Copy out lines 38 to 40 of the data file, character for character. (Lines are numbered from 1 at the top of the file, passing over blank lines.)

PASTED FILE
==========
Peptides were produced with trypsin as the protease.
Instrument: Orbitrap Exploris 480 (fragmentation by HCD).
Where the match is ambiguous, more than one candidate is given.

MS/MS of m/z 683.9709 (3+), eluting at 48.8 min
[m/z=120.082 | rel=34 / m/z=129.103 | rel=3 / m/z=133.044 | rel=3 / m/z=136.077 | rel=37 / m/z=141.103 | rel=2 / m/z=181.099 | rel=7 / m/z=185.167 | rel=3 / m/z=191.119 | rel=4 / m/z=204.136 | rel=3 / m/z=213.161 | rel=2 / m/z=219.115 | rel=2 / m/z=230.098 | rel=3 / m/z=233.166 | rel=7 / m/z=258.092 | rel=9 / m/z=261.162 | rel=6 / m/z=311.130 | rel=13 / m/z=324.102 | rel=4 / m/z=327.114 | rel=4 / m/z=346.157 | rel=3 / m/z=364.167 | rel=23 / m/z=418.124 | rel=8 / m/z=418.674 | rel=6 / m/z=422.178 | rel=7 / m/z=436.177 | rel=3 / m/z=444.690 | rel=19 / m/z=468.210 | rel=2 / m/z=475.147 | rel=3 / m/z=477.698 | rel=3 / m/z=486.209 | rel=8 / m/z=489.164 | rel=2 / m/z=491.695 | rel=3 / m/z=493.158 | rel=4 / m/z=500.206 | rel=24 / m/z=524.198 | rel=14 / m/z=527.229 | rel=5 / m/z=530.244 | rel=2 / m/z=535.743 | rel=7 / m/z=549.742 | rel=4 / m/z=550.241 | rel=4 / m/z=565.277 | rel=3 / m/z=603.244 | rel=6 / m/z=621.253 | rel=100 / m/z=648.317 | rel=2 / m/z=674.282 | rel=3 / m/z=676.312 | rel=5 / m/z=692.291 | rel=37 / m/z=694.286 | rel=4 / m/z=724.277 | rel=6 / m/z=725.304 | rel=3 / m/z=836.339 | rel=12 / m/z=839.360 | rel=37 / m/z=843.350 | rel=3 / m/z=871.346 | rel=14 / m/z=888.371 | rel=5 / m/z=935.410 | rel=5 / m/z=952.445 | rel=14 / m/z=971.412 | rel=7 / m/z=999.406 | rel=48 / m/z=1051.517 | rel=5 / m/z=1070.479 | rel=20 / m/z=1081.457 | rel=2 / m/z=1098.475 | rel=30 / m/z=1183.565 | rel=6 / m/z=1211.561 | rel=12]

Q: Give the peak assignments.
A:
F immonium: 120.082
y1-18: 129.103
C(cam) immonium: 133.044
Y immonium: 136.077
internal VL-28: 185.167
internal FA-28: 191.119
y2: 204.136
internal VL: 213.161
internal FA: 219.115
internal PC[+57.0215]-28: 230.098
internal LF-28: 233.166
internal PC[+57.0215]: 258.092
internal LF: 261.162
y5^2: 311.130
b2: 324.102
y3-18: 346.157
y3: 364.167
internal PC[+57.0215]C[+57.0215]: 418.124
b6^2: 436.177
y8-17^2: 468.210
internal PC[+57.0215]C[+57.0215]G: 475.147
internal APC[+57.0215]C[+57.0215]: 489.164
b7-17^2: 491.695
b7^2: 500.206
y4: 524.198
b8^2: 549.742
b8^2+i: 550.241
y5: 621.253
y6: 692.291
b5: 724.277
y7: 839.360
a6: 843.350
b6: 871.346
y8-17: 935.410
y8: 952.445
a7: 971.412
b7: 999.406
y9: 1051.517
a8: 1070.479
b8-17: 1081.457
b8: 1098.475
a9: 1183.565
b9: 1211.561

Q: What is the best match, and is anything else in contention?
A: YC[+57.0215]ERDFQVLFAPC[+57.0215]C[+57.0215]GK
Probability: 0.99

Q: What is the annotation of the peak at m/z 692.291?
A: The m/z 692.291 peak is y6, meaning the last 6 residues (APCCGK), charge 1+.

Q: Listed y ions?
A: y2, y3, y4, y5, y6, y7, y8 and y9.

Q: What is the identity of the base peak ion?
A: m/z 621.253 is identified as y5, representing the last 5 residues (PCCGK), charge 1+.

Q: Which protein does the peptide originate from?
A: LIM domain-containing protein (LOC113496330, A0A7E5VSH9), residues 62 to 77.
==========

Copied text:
y7: 839.360
a6: 843.350
b6: 871.346